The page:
Fotowatio Renewable Ventures Australia’s 90 MW (AC) solar farm outside Wagga Wagga, New South Wales, has reached the commissioning phase after less than a year of construction. Barring no obstacles, the project should start exporting solar energy to the grid in a matter of months.
Rooftop solar drove two negative demand events in South Australia on Sunday, November 21, events which analysts are describing as a world-first for a gigawatt-scale power system.
After a controversial beginning, the Victorian Solar Homes Program recovered and is now setting new records. From the early days when solar installers were forced to protest due to the unintended effects of the policy’s first iteration, to today when more than 165,000 homes have solar as a result of the program, it is fair to say that Victoria is headed into a bright summer.
The town of Marble Bar in Western Australia’s remote East Pilbara region is famed for at one time recording 100 consecutive days of temperatures exceeding 37 degrees Celsius. So it’s no wonder the town’s residents have excess solar and nowhere to put it. That is, until now, thanks to the installation of a battery energy storage system beside the town’s centralised solar farm.
Following a funding announcement from the Australian Renewable Energy Agency (ARENA), a $3 million feasibility study led by Port of Newcastle and Macquarie’s Green Investment Group is set to determine whether Newcastle, the world’s largest coal exporting port, has the potential for a green hydrogen hub.
After another year of record rooftop solar installations, and despite Covid-19 related lockdowns and federal political ineptitude on a level comparable to self-sabotage, Australia has soared past the three million mark and the numbers are only accelerating.
Embarrassing Australia on the world stage is one of Prime Minister Scott Morrison’s favourite marketing ploys. But while the federal government continues to fail its constituents, particularly those in rural communities, those rural communities themselves are taking the energy transition into their own hands, along with the ownership of their own solar generation.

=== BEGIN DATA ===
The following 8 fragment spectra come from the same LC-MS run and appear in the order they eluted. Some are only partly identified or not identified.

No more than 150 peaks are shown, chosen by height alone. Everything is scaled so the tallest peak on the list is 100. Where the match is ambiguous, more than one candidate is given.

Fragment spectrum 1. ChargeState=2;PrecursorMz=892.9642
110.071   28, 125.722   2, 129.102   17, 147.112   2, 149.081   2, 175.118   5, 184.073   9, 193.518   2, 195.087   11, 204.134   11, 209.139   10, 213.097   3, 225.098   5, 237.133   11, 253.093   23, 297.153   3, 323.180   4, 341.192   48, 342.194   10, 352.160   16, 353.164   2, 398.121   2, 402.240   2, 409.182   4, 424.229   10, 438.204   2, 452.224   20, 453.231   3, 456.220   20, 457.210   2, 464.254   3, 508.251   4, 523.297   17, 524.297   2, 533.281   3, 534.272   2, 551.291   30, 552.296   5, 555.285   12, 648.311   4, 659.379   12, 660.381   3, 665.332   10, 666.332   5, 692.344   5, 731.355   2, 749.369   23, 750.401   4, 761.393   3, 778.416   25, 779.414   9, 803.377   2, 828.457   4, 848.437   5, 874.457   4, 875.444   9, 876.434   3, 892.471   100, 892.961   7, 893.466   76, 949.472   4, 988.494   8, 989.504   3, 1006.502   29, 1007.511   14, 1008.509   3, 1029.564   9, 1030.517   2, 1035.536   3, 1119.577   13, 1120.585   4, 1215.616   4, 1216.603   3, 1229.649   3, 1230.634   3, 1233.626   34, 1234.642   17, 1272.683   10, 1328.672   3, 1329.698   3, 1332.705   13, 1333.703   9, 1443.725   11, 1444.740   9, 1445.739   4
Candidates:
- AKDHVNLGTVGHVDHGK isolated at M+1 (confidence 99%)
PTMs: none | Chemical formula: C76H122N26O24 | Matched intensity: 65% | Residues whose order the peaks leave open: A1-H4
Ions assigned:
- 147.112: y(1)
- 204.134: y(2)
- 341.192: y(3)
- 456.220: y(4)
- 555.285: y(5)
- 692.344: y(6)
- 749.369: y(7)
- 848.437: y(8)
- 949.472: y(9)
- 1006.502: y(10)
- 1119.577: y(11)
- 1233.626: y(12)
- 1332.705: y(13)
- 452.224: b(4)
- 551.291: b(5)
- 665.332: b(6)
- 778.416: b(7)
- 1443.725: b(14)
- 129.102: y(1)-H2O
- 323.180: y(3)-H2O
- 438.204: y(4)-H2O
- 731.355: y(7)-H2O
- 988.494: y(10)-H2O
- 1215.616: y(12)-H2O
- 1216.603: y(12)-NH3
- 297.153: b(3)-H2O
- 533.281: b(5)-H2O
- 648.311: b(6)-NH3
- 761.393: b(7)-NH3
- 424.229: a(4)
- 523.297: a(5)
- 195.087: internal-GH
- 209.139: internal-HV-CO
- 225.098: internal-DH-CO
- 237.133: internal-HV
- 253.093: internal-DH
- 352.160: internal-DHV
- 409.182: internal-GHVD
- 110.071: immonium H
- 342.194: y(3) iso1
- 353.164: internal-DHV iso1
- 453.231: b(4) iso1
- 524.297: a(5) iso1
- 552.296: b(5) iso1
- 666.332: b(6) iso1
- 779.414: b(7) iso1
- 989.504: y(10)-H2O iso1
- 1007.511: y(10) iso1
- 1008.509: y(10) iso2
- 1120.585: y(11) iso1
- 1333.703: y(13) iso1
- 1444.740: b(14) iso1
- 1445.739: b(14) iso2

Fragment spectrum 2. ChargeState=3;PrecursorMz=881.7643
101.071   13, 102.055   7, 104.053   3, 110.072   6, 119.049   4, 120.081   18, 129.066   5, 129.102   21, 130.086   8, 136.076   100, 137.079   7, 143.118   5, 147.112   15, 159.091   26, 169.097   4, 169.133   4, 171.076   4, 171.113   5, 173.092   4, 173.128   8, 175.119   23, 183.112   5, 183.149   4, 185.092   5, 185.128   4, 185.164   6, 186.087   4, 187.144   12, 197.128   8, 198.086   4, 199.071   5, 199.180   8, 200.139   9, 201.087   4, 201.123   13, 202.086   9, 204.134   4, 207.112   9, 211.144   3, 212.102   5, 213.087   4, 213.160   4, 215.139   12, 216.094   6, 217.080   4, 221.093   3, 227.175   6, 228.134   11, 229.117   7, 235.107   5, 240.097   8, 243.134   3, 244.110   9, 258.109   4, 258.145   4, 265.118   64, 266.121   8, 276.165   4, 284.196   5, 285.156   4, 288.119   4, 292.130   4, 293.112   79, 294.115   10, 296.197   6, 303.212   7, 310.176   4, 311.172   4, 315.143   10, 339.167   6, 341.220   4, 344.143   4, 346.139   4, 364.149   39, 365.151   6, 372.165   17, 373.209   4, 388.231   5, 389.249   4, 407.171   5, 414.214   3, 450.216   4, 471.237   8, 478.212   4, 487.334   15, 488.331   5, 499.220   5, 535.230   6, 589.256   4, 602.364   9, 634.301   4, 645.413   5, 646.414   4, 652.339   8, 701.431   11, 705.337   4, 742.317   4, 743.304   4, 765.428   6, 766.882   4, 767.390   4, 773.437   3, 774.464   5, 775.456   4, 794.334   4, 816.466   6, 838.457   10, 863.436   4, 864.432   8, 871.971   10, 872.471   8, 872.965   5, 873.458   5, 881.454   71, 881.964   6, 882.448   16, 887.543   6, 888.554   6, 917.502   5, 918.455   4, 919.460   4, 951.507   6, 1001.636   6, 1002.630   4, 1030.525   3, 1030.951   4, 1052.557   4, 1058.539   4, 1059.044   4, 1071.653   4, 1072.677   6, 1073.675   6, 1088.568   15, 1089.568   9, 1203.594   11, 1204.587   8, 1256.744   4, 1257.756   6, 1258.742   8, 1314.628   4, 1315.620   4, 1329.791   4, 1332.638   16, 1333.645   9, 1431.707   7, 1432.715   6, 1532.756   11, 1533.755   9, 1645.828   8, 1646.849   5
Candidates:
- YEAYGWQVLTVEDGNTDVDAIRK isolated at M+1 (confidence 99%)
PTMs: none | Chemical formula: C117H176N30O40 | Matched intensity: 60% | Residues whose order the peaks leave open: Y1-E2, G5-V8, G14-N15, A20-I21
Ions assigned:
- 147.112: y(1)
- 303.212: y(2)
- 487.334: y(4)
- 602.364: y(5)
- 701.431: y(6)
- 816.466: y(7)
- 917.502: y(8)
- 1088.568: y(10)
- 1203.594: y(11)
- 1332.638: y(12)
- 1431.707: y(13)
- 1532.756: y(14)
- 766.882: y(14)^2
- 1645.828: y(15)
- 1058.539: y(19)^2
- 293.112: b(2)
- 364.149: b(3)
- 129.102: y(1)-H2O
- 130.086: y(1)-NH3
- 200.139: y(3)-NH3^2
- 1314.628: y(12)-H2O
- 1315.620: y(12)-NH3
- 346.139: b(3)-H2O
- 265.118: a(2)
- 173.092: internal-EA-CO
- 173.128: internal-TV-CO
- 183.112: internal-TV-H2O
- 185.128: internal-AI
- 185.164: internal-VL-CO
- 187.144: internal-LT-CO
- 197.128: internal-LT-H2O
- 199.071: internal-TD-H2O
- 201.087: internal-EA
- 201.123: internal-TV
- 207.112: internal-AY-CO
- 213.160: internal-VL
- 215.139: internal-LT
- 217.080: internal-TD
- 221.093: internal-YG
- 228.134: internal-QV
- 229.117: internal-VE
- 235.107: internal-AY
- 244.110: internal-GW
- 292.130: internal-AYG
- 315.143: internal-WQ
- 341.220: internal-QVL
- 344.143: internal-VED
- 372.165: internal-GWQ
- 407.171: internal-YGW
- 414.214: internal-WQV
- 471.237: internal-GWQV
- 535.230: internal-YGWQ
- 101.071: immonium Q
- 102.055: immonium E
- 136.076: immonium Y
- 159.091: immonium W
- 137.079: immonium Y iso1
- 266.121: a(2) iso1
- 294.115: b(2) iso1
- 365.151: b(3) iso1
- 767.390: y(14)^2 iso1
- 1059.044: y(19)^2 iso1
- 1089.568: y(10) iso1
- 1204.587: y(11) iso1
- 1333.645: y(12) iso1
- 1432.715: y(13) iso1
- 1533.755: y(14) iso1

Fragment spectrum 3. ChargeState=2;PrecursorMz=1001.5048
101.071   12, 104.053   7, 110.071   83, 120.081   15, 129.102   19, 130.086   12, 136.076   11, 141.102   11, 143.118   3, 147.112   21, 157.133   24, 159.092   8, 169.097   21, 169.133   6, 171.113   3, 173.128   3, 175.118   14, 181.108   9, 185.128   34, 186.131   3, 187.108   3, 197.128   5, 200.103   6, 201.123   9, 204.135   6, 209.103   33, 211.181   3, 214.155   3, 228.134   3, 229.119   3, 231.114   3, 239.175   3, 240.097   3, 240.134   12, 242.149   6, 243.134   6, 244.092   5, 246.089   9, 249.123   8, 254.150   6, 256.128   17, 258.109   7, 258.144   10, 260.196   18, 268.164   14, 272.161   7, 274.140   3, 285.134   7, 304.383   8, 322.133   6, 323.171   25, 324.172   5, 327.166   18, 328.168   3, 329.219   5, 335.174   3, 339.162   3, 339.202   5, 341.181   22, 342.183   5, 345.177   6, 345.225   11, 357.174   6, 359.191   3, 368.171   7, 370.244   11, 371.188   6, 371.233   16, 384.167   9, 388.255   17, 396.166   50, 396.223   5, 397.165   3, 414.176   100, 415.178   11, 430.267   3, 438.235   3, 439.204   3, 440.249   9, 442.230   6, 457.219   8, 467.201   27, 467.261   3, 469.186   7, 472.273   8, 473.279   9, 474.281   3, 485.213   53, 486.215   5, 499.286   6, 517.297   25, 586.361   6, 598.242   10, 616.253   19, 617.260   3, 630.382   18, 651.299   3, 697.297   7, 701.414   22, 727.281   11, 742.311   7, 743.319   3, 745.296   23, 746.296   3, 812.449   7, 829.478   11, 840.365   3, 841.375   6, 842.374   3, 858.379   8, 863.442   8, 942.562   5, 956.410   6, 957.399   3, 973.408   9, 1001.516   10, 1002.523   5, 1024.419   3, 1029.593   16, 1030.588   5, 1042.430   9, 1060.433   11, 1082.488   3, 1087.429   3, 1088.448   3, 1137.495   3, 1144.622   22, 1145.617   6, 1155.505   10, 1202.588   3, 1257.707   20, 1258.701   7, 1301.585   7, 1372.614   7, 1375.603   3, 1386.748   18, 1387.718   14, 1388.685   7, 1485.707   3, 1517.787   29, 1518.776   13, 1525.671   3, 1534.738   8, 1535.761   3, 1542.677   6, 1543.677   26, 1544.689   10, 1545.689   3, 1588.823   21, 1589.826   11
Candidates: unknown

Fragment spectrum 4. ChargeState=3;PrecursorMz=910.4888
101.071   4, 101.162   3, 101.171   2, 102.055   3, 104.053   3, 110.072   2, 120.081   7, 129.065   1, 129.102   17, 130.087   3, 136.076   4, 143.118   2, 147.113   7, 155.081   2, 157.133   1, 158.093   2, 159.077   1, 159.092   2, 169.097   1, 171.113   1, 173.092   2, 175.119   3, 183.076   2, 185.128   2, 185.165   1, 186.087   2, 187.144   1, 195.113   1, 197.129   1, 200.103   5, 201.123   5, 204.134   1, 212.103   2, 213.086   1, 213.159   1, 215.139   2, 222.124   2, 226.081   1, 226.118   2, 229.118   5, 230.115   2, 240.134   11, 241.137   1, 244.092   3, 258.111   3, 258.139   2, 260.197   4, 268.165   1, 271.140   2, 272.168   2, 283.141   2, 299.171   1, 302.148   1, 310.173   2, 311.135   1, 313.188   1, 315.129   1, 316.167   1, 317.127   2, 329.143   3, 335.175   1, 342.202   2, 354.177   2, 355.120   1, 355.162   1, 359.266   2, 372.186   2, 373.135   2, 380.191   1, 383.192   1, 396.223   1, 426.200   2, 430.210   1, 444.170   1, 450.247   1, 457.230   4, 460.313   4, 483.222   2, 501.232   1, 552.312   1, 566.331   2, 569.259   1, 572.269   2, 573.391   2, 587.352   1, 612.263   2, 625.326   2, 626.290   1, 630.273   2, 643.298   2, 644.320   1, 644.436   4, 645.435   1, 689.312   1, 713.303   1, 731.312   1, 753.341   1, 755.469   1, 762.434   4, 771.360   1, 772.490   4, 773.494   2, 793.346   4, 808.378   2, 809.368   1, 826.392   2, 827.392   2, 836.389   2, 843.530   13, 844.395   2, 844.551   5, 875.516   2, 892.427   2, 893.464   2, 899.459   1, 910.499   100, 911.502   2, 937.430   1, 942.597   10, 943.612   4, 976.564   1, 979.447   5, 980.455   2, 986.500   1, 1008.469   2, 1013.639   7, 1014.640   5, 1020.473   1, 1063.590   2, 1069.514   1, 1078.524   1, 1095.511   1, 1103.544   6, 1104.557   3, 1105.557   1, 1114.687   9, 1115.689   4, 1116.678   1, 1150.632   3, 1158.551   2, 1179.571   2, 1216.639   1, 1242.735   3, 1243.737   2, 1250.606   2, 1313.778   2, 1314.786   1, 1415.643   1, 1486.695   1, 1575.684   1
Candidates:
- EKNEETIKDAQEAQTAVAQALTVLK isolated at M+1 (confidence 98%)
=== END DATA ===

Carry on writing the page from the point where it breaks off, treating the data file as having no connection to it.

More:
Lithium-ion batteries are a fantastic crutch for the renewable energy transition. It’s not all roses, though: Short duration limits, and potentially dangerous thermal runaway in rare circumstances, means the hunt continues for alternative electrochemical batteries. However, alternatives will largely complement lithium-ion batteries, rather than supersede them. Blake Matich looks at promising options to keep an eye on.
Less than a year ago and energy market analysts Cornwall Insight Australia projected a battery energy storage pipeline of 7 GW. This week the firm has updated its outlook and puts Australia’s current pipeline of proposed projects at over 26 GW. What is more, the technical lifetime of these assets is increasing too.
A team of engineers from Newcastle University have patented a thermal storage material capable of storing large amounts of renewable energy as heat over long periods. These thermal energy storage blocks are now being manufactured by MGA Thermal with ambitions to act as storage for large-scale solar systems and to repurpose coal-fired power stations.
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